Euro jumps, bonds fall on rate bet amid tech rout

Sydney - The euro rallied to a one-year high and government bond yields jumped on the prospect of higher interest rates. A selloff in technology stocks extended into the Asian trading session.

The euro jumped to the highest level since last year’s Brexit vote after ECB chief Mario Draghi offered upbeat remarks. Treasury yields rose the most since January after Janet Yellen signaled the US economy can withstand higher interest rates and said asset valuations were rich.

Samsung Electronics, Taiwan Semiconductor Manufacturing and Tencent led tech shares lower on the MSCI Asia Pacific Index. The yuan surged both onshore and overseas for a second day amid speculation of central bank intervention. Oil resumed its decline on signs of a supply glut.

Central banks remain the key drivers for markets this week. Draghi said he sees room for paring back stimulus, while Yellen joined her deputy saying some asset valuations are frothy. Those comments come ahead of more appearances from policy makers at the conference in Portugal that concludes on Wednesday.

US equities volatility jumped the most in six weeks amid of host of issues weighing on investors. The International Monetary Fund cut its outlook for the US economy, removing assumptions of President Donald Trump’s plans to cut taxes and boost infrastructure spending.

Other risks to the markets include oil’s slide into a bear market and the continuing selloff of technology stocks, while a cyberattack that hit port operators from New York to Rotterdam also spooked traders.

Here’s what lies ahead for investors:

The Federal Reserve is set to announce the results of the second part of its annual bank stress test, which will determine whether lenders can increase dividends and share repurchases.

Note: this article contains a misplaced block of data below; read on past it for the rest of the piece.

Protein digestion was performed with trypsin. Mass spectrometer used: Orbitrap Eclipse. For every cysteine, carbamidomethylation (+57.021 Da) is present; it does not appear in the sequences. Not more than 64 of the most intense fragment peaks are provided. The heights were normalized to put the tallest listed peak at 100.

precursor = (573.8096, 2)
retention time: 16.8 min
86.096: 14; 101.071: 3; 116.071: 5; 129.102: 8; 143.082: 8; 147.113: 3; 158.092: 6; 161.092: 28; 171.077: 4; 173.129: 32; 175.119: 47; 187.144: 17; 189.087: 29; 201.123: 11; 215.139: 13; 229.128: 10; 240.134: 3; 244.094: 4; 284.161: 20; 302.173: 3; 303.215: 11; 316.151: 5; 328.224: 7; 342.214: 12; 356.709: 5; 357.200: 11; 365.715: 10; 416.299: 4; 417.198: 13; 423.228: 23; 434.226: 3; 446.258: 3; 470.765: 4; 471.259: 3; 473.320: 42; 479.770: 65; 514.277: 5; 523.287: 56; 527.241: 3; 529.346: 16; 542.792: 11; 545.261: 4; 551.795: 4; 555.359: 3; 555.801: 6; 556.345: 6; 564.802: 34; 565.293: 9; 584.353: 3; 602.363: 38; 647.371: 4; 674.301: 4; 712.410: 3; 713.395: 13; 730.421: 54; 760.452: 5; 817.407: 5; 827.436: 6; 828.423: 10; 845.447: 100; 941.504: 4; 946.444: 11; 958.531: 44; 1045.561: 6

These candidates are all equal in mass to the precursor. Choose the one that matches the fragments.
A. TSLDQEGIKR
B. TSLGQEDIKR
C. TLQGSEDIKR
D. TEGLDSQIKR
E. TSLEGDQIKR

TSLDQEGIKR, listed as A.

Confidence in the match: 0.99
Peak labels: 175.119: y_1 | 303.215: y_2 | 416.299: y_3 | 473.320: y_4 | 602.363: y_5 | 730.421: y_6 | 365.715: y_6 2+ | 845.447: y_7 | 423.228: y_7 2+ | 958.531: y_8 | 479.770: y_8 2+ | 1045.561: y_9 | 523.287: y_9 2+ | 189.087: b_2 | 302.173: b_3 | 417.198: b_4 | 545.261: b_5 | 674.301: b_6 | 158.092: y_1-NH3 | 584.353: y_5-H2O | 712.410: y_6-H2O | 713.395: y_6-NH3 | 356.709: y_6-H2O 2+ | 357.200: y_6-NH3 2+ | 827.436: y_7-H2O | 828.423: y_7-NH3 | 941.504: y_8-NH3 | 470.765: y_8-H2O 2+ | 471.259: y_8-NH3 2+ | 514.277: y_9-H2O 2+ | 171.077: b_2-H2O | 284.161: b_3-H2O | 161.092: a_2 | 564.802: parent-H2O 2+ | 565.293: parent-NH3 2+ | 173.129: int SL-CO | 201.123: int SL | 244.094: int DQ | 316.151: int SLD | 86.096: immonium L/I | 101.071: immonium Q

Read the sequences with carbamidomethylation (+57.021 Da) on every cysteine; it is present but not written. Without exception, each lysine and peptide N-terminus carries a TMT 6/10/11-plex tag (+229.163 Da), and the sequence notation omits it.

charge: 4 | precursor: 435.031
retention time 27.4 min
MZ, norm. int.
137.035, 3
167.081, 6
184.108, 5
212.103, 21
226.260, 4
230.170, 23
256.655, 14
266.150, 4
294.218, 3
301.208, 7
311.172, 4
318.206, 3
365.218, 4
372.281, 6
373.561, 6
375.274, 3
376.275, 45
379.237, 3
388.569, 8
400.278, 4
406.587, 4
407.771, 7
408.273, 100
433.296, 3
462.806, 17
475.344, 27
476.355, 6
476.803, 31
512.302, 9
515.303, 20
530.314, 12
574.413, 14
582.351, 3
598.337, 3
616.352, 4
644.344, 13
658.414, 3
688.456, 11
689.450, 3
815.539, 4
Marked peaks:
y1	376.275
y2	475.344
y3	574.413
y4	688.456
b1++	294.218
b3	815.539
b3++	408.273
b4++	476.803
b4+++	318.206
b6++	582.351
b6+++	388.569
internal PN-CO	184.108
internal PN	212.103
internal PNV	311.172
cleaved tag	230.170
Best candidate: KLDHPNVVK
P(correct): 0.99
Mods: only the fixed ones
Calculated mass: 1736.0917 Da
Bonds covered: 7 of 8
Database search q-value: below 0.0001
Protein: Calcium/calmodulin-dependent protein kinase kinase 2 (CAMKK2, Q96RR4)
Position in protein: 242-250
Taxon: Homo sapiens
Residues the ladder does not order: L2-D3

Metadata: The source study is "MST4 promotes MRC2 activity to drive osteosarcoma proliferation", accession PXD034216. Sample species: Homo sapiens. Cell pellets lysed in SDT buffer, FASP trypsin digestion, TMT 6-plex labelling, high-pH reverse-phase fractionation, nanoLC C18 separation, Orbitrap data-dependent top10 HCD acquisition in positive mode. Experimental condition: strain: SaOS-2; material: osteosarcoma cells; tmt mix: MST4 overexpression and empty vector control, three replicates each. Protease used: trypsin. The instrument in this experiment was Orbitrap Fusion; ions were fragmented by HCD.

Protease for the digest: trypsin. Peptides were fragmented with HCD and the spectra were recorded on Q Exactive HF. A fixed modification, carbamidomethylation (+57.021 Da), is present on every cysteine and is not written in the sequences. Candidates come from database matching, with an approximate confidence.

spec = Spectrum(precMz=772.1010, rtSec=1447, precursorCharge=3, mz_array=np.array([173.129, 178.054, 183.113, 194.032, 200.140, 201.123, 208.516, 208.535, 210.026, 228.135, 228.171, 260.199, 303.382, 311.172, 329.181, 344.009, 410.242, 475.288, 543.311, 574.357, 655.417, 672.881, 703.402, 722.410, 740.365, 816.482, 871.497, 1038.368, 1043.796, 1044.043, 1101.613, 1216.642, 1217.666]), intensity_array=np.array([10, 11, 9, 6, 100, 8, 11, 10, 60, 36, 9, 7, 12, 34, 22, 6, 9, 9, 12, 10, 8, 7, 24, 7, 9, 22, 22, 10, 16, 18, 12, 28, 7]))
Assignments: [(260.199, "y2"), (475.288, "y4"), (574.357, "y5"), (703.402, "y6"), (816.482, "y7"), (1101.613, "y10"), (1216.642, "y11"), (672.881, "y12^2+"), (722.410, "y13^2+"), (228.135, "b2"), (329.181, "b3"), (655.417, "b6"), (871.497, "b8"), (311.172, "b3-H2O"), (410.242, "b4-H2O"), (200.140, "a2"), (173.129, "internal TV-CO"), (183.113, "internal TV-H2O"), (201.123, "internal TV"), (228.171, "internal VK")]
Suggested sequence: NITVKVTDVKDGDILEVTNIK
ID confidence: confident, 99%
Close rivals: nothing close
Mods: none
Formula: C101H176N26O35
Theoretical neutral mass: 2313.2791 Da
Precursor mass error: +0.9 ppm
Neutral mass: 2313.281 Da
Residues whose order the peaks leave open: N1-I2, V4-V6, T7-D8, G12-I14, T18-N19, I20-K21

China’s PMI might have declined in June after unexpectedly remaining unchanged in May, reflecting government offers to cut overcapacity and leverage. That reading is due Friday. Also slated this week: Japanese inflation, factory output, unemployment, household consumption and housing starts.

Here are the main moves in markets:

Currencies 

The euro rose 0.3% to $1.1373 as of 08:14, after surging 1.4% on Tuesday. The Bloomberg Dollar Spot Index was down less than 0.1% after falling 0.6% in the previous session. The yen climbed 0.1% to 112.22 per dollar after the Japanese currency weakened 1% over the past two sessions.

The Australian and New Zealand dollars rose more than 0.3%, while the South Korean won dropped 0.5%.The offshore yuan climbed 0.2% after surging 0.6% on Tuesday.

The onshore currency also rose 0.2%. The Canadian dollar jumped 0.5%, adding to a 0.4% gain on Tuesday. Bank of Canada Governor Stephen Poloz said in a CNBC interview that interest rate cuts “have done their job” and that levels are now “extraordinarily low.”

Stocks

Futures on the S&P 500 Index dropped 0.1%. The underlying gauge lost 0.8% on Tuesday, the most since May 17, as technology and health-care shares declined. Japan’s Topix slipped 0.3%, with a rally in banks overshadowed by declines in technology companies. Australia’s S&P/ASX 200 index rose 0.7% as basic materials shares rallied.

South Korea’s Kospi index lost 0.4%, with Samsung down 1.2%. The Taipex tumbled 1.2% as Taiwan Semiconductor dropped 1.4%. The Hang Seng retreated 0.5%, with Tencent off 1.5%.

Investors are watching the Hong Kong market closely after a string of small-cap stocks suddenly plunged Tuesday, with traders pointing to links between some of the companies and a brokerage that’s under regulatory investigation. The Shanghai Composite lost 0.2%.

Bonds

The yield on 10-year Treasuries added three basis point, after jumping seven basis points on Tuesday to 2.21%. The yield on German bunds climbed three basis points, after rising 13 basis points in the previous session. French yield added 0.4 basis points. Australian 10-year government bond yields rose 11 basis points to 2.45%.

Commodities

WTI futures fell 0.5% to $44.04 after climbing 4 percent in the previous four sessions. Oil tumbled into a bear market last week on concerns that expanding global supply will counter output cuts from OPEC and its partners including Russia. Gold rose 0.3% to $1 251.39 an ounce, climbing for a second day.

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